I don't think that Moash is on a vengeance path, beyond having always wanted to kill Elhokar. That particular bit of vengeance is pretty straightforward. To me, his arc has been largely about giving up and feeling resigned. Initially he struggles with what he's done, betraying Kaladin and Bridge 4. He tries to find new camaraderie with his new Singer buddies, but he soon learns that classist cruelty isn't unique to humans. He's consistently prodded to just let go, give up his emotions, it's not his fault, etc. which is obviously Odious influence, so by the end he's becoming a villain not because he's really choosing the path but that he's become resigned to his fate. His arc mirrors and contrasts Dalinar's throughout the book. 

17 hours ago, Mierinx said:

In the first book, through one of the Interludes, we saw 3 people looking for a man named Hoid. What happened to them? Some interlude characters may be repetitive, and the characters develop there. What happened to those 3 man? and the man they hired to look for Hoid? What happened next? 

Brandon has said he uses the interlude chapters largely for worldbuilding, intentionally using one-off characters so he doesn't end up with some massive sprawling story with tons of little threads he needs to reconcile (*coughASOIAFcough*). The Purelake interlude serve two purposes: 1. it introduces the Purelake which seems like it will be relevant later in the story since there's apparently some mysterious sickness or plague spreading over there. And 2. it introduces the 17th Shard, which is also referenced in the letters between Hoid and Frost in the TWOK and WOR epigraphs. Where that goes, who knows!

I know overall you're enjoying the books, so I hope I don't come off too critical. Part of the fun (for me) with Brandon's novels is that sometimes things don't make sense at the time that you read a certain passage, because they're cleared up later on with subsequent information. I enjoy the suspense, the speculation and the twists. If that's not your thing, I can understand it, but it's a mistake to think it's a lack of explanation and not withholding information for a future payoff. Hope this helps!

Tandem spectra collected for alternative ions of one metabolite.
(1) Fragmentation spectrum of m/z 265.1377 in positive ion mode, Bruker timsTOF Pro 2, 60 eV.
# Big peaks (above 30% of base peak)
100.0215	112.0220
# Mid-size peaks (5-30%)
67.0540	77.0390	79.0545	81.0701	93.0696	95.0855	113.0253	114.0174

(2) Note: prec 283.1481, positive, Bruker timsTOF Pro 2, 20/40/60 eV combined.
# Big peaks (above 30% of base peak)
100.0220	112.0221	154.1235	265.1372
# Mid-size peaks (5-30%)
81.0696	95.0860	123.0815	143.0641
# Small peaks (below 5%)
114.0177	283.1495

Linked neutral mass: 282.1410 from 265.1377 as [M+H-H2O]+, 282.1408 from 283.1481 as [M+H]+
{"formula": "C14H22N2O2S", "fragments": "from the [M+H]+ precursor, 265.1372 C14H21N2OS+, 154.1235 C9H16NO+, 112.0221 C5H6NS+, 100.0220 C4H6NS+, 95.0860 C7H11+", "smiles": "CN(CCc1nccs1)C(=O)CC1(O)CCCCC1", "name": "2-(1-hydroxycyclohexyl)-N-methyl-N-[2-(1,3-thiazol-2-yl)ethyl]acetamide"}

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Sanderson is telling a smaller story than he created.  I think that's what you're feeling.  He's intentionally leaving things out to both keep the books accessible and to provide more fodder for what is planned as two 5 book series.  This creates plotting issues like "wtf happened to Jasnah through WOR?" and "Why don't we know how Shallan first bonded Pattern?" and "why did Moash suddenly go nihilist?"

The answers to thr first two are: If we knew those things, we would have to know too much that BS wants to reveal later on.  The answer to the last is: Odium was successful with Moash exactly where he failed with Dalinar; he convinced Moash to join his team, which, as a god, results in a pretty powerful shift in one's Spirit Web.

In any case, different readers are going to react to these holes in different ways.  I love them because they provide so many ways to use my own imagination to fill in the gaps, allowing my mind to create a world that I'd otherwise wait for the author to do.  The world I create may not be the one revealed later, but that's even more fun.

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2 hours ago, Strifelover said:

1. it introduces the Purelake which seems like it will be relevant later in the story since there's apparently some mysterious sickness or plague spreading over there.